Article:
The term “quantum” might falsely lead you to believe that a quantum computer is extremely small and something that you might lose in the seams of your pocket were you to slip it into your jeans. But in order for that to be true, you would need some absurdly large jeans, well beyond what “Big and Tall” might be able to supply you with.
Thursday I had the good fortune to be part of a group of about twenty Quest students and faculty (which included our president David, vice president Toran, Quest’s founder, and Quest’s new board member, Haig Farris, who we had to thank for making this trip possible) touring D-Wave Systems in Vancouver, BC, the primary producer of commercially available quantum computers in the world. Because they’ve been in the game for about fifteen years, they’re leagues beyond any other quantum computer researcher, something I’m painfully aware of while writing this blog post, as there are some photos I wasn’t able to take, let alone publicly broadcast across the internet.
This is the basic premise behind what sets quantum computers apart from the one you’re currently using to read this blog: quantum computers use what are known as qubits (quantum bits, pronounced kwibbits) as their most fundamental piece of information. Typical computers use transistors that are either in an on or off state, denoted by the familiar 1’s and 0’s of binary. Qubits use the motions of electrons around a path to denote 1’s and 0’s, but they can also do something normal computers can’t: exist in a superstate, where an electron is moving in both directions simultaneously. You might be familiar with this concept in the context of chemistry with electron clouds, where electrons are not in a single space spinning around the nucleus of an atom but instead occupying all spaces within the electron cloud simultaneously. It is that alleged superstate that allows the quantum computer to perform calculations at speeds unparalleled by any other computer technology we have today.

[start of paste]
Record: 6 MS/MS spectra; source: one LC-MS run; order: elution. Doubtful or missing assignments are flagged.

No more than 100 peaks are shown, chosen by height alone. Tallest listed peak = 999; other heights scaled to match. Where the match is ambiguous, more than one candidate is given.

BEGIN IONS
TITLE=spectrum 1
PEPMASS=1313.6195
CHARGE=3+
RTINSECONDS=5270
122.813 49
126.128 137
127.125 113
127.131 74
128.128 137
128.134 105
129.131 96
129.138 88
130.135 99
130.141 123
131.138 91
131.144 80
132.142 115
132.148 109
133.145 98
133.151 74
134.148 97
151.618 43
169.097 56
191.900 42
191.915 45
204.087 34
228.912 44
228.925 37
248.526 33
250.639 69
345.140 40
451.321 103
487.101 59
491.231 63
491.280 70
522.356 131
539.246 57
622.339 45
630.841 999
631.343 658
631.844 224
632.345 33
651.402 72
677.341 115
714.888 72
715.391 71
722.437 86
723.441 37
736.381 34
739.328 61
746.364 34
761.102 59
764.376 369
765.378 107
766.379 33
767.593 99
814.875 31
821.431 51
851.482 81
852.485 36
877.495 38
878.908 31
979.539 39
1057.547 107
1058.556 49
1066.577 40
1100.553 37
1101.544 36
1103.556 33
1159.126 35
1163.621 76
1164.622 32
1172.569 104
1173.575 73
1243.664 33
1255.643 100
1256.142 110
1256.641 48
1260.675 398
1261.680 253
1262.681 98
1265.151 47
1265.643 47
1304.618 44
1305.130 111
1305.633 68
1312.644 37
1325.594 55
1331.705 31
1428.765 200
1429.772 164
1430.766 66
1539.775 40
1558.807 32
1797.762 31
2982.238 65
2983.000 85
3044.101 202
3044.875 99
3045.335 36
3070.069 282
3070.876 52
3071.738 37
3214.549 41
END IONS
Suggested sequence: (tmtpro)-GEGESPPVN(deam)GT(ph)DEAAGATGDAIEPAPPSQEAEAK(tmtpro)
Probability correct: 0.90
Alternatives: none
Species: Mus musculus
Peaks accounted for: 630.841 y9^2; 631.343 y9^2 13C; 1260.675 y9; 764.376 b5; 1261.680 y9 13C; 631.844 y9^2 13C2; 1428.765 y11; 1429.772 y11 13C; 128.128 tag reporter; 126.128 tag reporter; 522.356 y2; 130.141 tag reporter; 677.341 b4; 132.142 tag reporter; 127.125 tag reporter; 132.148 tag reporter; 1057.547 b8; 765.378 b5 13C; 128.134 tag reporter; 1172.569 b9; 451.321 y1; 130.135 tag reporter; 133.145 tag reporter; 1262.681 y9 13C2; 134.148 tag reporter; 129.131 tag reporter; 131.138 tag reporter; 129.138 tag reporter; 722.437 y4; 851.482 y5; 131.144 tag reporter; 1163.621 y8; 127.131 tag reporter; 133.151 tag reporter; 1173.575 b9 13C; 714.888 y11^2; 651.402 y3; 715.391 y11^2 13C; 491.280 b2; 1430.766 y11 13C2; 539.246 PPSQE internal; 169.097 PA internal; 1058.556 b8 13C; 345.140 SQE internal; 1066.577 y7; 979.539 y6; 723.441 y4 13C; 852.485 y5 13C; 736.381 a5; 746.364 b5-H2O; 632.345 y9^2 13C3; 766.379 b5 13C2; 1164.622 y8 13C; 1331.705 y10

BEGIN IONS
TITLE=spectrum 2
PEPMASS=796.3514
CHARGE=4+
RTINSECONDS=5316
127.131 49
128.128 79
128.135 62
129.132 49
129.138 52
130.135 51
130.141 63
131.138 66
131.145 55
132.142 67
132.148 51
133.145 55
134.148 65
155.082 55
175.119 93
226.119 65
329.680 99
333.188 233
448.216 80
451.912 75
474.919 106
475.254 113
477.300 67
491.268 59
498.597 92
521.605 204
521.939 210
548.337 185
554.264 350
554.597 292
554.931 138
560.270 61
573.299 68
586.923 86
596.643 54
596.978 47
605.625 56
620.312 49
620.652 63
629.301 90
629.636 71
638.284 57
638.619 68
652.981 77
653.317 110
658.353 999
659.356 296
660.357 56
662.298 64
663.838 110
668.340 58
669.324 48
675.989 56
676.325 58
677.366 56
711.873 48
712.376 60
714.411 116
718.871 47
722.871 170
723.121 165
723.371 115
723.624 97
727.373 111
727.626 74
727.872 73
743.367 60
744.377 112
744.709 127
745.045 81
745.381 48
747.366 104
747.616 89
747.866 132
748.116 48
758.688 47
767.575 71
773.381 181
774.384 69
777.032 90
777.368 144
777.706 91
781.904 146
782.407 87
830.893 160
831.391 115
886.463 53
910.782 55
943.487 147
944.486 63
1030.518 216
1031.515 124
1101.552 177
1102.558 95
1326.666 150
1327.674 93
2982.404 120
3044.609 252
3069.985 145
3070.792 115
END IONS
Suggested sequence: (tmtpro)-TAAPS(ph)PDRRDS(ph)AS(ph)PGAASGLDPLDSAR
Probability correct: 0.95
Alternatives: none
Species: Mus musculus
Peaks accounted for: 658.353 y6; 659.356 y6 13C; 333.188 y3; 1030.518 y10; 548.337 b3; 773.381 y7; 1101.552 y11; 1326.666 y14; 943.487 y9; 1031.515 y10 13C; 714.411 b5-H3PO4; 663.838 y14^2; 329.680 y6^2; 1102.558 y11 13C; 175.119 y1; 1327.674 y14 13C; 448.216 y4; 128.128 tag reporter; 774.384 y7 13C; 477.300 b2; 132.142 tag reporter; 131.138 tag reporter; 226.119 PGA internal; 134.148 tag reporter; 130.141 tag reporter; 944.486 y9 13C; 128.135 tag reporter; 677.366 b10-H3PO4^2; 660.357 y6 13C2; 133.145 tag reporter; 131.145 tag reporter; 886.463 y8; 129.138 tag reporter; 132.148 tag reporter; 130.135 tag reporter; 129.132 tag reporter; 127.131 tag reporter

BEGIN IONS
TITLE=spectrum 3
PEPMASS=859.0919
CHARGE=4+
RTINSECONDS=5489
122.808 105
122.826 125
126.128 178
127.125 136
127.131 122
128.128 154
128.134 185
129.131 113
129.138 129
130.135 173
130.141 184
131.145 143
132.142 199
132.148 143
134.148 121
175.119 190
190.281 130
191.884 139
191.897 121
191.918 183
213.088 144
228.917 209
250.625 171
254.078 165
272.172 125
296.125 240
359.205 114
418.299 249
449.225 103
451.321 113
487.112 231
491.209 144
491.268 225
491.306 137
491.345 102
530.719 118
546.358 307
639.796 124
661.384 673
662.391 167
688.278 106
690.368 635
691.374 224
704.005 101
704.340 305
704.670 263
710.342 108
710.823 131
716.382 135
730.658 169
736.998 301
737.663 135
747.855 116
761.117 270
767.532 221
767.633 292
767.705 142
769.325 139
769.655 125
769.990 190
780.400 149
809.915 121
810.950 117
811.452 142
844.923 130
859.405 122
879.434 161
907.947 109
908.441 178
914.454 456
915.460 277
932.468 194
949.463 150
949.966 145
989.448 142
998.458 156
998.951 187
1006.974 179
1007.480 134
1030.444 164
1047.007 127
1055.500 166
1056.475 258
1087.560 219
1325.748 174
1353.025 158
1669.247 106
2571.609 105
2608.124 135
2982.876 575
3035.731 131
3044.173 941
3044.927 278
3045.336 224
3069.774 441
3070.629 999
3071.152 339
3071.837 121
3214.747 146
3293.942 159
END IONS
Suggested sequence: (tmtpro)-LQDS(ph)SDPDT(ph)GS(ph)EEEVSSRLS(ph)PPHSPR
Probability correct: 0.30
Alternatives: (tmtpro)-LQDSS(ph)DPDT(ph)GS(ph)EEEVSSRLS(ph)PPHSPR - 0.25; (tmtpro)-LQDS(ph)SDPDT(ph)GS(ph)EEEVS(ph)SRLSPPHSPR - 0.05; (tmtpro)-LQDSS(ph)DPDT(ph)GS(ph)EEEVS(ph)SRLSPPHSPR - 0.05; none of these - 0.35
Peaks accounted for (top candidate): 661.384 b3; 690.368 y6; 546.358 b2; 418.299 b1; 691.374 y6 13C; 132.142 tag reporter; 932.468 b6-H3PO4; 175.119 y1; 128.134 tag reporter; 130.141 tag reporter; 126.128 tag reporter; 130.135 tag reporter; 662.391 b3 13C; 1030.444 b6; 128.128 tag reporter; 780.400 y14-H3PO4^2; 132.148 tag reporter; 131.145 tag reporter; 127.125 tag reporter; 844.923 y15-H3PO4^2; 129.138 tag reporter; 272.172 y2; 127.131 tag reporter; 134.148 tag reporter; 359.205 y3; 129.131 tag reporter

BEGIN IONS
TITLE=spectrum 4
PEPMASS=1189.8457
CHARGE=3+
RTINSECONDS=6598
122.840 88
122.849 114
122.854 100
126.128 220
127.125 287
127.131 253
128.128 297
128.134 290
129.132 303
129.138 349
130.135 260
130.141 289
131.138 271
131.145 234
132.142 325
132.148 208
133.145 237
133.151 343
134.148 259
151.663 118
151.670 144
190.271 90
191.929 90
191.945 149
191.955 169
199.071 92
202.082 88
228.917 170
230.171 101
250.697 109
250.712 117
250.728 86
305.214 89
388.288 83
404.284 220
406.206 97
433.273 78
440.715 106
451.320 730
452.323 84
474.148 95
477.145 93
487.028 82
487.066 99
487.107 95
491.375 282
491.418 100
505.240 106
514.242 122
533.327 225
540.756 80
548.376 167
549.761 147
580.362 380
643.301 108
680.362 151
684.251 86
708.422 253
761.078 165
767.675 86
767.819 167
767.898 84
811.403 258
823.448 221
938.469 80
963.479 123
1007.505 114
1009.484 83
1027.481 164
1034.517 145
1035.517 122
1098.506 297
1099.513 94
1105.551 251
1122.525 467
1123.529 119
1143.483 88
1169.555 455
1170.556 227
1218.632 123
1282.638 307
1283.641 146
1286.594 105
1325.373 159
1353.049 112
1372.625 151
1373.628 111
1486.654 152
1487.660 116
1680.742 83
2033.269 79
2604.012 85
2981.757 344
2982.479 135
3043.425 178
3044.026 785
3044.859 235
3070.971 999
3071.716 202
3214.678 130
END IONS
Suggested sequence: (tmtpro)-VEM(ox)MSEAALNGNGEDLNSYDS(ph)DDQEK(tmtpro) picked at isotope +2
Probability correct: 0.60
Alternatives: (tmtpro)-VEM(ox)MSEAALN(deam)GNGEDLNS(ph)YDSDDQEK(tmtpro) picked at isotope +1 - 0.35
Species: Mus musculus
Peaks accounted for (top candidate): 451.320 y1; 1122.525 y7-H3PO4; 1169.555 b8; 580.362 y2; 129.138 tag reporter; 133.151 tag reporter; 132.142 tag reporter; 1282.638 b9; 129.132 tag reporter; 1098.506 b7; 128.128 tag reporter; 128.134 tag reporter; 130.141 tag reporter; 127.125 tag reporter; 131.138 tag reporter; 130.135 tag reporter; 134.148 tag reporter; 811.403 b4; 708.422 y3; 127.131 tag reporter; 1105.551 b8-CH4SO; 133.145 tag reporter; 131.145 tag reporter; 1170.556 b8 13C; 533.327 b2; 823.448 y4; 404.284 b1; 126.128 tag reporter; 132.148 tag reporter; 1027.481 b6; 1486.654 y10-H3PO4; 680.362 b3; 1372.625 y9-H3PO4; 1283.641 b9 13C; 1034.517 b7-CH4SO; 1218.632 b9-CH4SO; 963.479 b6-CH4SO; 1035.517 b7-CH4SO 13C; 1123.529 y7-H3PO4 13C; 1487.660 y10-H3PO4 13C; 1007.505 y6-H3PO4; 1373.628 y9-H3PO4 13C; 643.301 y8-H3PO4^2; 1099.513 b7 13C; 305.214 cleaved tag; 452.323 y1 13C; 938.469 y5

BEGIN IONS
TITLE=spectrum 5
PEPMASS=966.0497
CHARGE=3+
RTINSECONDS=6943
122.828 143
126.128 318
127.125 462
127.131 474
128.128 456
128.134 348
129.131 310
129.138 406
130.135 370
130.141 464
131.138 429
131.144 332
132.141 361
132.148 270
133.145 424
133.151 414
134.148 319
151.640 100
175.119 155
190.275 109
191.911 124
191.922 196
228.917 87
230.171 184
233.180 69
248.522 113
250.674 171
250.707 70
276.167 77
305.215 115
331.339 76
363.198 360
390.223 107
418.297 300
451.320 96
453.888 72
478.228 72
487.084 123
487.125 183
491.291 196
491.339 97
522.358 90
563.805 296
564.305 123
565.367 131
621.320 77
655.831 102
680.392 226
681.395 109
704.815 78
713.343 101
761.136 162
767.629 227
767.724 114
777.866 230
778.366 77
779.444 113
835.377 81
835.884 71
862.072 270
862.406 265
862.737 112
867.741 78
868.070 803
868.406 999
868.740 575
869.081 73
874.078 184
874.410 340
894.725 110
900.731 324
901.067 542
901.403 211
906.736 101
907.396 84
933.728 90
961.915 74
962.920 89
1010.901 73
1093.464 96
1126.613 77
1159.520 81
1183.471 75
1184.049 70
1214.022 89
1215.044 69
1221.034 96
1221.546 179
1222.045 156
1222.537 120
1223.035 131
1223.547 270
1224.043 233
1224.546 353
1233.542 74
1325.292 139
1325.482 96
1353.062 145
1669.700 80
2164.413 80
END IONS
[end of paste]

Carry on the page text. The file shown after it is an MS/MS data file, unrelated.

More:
Unfortunately, no one (including D-Wave) is able to yet confirm with certainty that this is the mechanism quantum computers are taking advantage of. Because of the nature of this phenomenon, a huge amount of engineering effort is put into isolating the actual computing component (which is about the size of a Scrabble piece) from the rest of the universe. This includes light, acoustic vibrations, radio waves, toddlers, or anything else that might interfere with the computing processes (save for cosmic rays, which have a rare chance of occasionally bombarding the qubits). The qubits additionally require extremely low temperatures to take advantage of this quantum property of electrons. And when I say extremely low, I mean among the coldest in the universe, coming within a single degree of absolute zero, -273 degrees Celsius. This is done using superfluid helium (which is so cool it almost requires its own blog post), something that only becomes liquid with in 3 degrees Kelvin. The fact that the computer is operating at such an extremely undisturbed environment means that its difficult to distinguish if these are computers taking advantage of superpositions or if they are simply operating under the most ideal computing conditions with electrons moving in a frictionless system. What can be said, however, is that the macroscopic behavior of these computers match the quantum model of physics.
Even the exterior design of the machines embodies a self-aware sense of futuristic accomplishment, adorned with black paneling lettered with “D-Wave.” The lab itself felt as if it was paradoxically both the hub of the future of computing while alluding to the previous age when computers were the size of entire rooms. Simply being in the vicinity of such a beautiful combination of quantum physics and engineering prowess was a surreal experience, even if I lacked a holistic understanding of the mechanisms at work. Upon getting back to campus I returned to my physics 1 homework regarding the conservation of momentum, feeling suddenly like a child pushing colorfully painted pegs through holes.